Launchd to run script at start up

I have a script that I want to run at startup.

This is my plist

<?xml version="1.0" encoding="UTF-8"?> Label Start ProgramArguments /Library/Scripts/User/ RunAtLoad KeepAlive

I’ve run
launchctl load /Library/LaunchDaemons/start.plist
from Terminal which runs the script successfully but the script doesn’t run on start up.

Any help appreciated, thanks.


If you reread the manual you will find a -w switch, use this for loading. I am not sure if this is your real problem however. When I’m in doubt whether a launchd process is running, I include a line like.

touch ~/Desktop/isrunning.txt

Then I see wether the thing is running. If you are trying to run the script every time you login into your computer, and only that time, creating a login hook might be worth an investigation. Search for “login hook” here.


I assume this should a user based launch daemon respective agent.
I assume also that the script should only be executed once at login.
Then you should install a user based launchd agent instead of a system based launchd daemon

So omit the KeepAlive parameter and save the script in your user library folder in the LaunchAgents folder.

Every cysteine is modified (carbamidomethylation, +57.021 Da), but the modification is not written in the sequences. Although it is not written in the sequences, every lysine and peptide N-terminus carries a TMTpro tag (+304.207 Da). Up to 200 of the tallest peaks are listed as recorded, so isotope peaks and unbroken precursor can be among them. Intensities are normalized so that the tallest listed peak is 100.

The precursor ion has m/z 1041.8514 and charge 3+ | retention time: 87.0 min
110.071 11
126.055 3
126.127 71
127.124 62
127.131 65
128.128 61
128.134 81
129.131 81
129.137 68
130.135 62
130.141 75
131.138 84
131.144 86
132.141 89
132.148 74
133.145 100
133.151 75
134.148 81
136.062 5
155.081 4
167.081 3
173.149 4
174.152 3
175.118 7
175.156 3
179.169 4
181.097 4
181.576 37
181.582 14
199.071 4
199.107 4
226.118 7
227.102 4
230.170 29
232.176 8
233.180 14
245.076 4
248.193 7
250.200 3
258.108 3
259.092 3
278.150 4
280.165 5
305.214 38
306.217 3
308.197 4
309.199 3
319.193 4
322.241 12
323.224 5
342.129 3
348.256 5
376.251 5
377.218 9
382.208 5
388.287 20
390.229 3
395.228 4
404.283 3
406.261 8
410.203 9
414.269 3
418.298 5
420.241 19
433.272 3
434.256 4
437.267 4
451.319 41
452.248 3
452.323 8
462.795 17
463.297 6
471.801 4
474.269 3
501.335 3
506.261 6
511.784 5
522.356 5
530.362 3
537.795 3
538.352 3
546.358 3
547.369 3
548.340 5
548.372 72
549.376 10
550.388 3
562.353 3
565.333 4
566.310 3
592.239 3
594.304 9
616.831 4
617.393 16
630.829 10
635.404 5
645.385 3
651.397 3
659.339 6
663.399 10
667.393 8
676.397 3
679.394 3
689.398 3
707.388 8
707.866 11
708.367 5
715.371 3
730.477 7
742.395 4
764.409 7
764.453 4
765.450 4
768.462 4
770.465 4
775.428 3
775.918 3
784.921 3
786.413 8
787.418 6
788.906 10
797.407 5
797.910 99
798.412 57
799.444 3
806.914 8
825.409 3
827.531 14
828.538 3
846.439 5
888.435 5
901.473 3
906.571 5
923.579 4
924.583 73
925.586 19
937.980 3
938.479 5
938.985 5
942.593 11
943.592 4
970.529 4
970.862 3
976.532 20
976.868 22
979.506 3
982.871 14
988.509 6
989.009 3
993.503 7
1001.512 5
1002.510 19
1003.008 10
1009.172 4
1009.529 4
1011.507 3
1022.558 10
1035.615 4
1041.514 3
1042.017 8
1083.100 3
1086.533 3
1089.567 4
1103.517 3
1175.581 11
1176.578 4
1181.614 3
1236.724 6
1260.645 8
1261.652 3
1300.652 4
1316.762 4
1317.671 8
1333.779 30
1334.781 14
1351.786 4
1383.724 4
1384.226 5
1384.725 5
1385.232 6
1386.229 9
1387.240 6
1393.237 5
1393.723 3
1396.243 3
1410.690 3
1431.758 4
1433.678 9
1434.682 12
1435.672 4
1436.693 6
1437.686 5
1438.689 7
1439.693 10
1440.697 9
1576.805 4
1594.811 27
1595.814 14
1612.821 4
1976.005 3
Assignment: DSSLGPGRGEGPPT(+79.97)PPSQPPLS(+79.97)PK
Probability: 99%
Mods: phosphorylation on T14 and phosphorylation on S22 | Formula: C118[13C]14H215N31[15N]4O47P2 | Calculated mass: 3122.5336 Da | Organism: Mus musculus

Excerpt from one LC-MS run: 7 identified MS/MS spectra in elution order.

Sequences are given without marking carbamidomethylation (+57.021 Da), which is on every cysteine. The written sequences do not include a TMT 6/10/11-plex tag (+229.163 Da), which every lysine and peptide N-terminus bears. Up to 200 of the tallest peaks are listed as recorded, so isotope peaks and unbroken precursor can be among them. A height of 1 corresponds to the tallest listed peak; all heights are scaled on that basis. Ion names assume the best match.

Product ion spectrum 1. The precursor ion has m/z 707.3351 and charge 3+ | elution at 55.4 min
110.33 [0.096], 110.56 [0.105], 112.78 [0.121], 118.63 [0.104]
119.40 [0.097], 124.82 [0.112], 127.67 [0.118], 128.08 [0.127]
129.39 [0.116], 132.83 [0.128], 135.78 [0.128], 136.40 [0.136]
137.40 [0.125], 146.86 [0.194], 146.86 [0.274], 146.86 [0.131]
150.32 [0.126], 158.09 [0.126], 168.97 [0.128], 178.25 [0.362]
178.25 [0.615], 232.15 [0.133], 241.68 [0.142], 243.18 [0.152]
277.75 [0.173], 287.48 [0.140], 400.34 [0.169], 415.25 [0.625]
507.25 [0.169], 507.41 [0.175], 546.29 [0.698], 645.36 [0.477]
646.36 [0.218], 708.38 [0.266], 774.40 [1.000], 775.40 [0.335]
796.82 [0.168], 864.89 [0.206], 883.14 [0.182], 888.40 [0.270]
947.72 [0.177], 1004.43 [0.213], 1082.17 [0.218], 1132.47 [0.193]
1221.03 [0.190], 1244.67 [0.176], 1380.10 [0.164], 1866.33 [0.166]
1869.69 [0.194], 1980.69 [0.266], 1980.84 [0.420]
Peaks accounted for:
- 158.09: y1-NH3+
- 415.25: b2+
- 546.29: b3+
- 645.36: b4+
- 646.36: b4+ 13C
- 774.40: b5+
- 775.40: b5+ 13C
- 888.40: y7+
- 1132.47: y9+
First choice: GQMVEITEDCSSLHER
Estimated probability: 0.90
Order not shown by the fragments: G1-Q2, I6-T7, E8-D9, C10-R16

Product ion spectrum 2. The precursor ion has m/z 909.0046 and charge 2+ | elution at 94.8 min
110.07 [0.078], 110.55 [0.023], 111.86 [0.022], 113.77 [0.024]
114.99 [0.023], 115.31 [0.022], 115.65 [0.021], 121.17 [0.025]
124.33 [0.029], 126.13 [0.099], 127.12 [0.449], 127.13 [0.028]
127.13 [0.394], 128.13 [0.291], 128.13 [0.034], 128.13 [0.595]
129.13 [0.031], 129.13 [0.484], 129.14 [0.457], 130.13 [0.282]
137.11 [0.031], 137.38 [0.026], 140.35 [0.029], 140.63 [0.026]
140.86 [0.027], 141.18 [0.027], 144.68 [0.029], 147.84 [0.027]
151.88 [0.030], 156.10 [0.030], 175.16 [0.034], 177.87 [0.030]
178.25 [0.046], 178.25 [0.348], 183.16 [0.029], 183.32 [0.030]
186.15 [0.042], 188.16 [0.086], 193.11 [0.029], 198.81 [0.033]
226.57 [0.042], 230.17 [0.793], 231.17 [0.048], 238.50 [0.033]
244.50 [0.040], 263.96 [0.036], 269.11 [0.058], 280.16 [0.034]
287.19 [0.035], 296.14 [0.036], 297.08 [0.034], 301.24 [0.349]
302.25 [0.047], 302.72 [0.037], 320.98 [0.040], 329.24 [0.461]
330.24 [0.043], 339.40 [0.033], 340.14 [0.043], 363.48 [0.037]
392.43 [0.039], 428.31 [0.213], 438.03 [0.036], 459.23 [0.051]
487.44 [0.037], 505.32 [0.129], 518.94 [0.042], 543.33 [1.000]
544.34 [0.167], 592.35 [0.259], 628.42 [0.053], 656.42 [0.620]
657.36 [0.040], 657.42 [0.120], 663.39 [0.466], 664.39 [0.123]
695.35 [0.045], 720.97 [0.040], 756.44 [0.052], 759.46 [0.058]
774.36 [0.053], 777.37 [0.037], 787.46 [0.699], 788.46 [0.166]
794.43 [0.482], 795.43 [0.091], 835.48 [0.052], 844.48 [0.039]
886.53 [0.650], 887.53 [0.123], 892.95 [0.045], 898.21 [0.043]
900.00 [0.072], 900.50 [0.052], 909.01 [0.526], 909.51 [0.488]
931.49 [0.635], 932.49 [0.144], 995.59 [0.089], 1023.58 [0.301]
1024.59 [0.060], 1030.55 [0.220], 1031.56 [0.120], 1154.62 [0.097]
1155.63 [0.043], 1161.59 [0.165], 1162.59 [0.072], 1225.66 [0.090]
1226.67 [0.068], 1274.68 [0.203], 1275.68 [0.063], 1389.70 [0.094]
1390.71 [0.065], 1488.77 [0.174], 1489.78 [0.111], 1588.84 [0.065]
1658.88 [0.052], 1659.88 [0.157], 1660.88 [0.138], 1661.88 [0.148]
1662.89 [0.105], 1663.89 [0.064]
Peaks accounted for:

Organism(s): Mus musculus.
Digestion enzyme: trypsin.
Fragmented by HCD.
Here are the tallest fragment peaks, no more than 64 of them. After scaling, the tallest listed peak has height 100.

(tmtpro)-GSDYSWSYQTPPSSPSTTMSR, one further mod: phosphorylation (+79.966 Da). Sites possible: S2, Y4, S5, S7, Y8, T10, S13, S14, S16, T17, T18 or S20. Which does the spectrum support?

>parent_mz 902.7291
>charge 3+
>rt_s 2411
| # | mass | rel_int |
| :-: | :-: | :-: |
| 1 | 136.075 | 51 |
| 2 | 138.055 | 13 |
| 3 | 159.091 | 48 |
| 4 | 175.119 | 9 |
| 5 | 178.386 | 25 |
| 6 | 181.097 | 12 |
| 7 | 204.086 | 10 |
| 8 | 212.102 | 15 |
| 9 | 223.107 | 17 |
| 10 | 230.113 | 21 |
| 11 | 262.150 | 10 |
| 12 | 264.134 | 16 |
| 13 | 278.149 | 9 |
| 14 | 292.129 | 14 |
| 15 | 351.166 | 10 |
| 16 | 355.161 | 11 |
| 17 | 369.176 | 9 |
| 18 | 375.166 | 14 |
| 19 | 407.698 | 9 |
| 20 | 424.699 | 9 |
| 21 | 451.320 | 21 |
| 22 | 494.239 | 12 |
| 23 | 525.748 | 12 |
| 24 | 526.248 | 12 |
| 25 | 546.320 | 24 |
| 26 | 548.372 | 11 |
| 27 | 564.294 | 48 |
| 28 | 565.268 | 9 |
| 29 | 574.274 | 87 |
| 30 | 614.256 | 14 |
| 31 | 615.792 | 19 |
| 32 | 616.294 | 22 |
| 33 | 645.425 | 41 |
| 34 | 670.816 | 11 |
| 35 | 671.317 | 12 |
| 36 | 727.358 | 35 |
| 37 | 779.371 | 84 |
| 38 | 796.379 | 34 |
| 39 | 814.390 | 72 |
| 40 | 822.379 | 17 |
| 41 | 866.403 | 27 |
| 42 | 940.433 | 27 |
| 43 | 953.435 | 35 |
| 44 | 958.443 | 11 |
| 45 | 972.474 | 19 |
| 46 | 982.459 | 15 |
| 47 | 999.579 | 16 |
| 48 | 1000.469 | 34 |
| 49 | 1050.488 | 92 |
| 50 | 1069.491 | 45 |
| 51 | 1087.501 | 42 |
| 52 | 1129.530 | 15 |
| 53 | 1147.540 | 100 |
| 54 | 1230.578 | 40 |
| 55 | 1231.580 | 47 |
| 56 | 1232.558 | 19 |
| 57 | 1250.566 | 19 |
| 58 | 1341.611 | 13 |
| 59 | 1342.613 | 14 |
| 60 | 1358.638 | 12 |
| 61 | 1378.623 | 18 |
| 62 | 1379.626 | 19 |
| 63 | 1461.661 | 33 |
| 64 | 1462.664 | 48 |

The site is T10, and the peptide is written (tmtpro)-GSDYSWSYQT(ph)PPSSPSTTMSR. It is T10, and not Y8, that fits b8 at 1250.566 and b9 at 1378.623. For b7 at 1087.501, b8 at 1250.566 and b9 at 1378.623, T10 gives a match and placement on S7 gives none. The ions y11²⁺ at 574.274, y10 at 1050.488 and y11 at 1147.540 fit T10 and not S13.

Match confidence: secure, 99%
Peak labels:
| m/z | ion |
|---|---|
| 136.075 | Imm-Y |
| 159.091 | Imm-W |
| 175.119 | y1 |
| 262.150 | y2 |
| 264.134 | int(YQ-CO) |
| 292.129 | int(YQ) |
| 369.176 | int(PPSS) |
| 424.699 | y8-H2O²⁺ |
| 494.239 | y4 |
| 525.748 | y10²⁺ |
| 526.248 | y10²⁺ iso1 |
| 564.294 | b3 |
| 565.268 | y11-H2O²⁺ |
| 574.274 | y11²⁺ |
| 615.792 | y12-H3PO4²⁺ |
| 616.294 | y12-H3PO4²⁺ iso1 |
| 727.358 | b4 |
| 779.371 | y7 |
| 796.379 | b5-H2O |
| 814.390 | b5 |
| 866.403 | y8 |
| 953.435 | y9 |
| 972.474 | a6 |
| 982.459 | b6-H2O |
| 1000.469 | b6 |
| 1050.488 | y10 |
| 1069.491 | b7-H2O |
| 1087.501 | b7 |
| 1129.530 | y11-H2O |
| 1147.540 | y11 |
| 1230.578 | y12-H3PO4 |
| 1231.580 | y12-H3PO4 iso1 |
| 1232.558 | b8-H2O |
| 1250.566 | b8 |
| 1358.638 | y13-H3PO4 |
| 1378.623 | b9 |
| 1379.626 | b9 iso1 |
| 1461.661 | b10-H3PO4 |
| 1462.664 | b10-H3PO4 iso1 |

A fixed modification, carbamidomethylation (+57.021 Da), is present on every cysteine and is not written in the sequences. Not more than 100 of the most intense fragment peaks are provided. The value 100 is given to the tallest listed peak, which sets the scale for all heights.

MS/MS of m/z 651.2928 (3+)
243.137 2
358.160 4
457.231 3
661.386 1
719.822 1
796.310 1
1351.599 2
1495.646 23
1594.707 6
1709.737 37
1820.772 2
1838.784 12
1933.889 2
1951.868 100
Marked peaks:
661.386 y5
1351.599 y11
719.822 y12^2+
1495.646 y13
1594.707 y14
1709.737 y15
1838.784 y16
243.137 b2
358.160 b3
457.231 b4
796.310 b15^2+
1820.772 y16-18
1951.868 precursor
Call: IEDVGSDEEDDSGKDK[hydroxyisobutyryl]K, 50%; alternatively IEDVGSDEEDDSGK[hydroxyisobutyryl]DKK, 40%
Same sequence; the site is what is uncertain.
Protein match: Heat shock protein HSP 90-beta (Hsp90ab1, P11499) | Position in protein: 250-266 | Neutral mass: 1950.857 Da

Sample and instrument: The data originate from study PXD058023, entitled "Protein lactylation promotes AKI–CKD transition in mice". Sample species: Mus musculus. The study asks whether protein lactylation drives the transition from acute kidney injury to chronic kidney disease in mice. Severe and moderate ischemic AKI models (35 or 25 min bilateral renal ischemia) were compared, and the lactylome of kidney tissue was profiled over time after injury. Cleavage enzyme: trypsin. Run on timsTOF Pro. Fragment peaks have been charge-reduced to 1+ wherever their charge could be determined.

With your environment launchctl doesn’t work, because you need sudo to affect daemons/agents in /Library and /System/Library


I need more coffee. :slight_smile:
But I still thought you had to use the -w switch, but that was if you was to permanently unload it.

the -w switch affects only the Disabled key in the plist file.
it’s not required to load an agent/daemon immediately

Thanks to everyone that replied. I did what was written above and used the -w switch.

Thanks again.

Just my two cents,
isn’t it easier to install the script or an alias pointing to it in the list of Login Items during the Startup process.
This feature is ruled in the Preference Pane “Comptes” in French. I guess that it’s named “Users” in English.

I have four scripts in this list for years and everything behave flawlessly.

Yvan KOENIG (VALLAURIS, France) vendredi 13 août 2010 14:14:10


I will add a couple of cents too. The login hook for login and logout items I described, which are installed via the defaults system are system wide, and are executed during login/logout which means that the need root rights, and are executed before any login items are executed. The logout hook is the last process run under logout.

There is also an utility which enables you to run processes every time the computer wakes or goes to sleep. This is stuff that a normal launchd process can’t handle as launchd doesn’t have events for the processor going to sleep and awakes from sleep and calls for a little unix utility named SleepWatcher which can be found via google.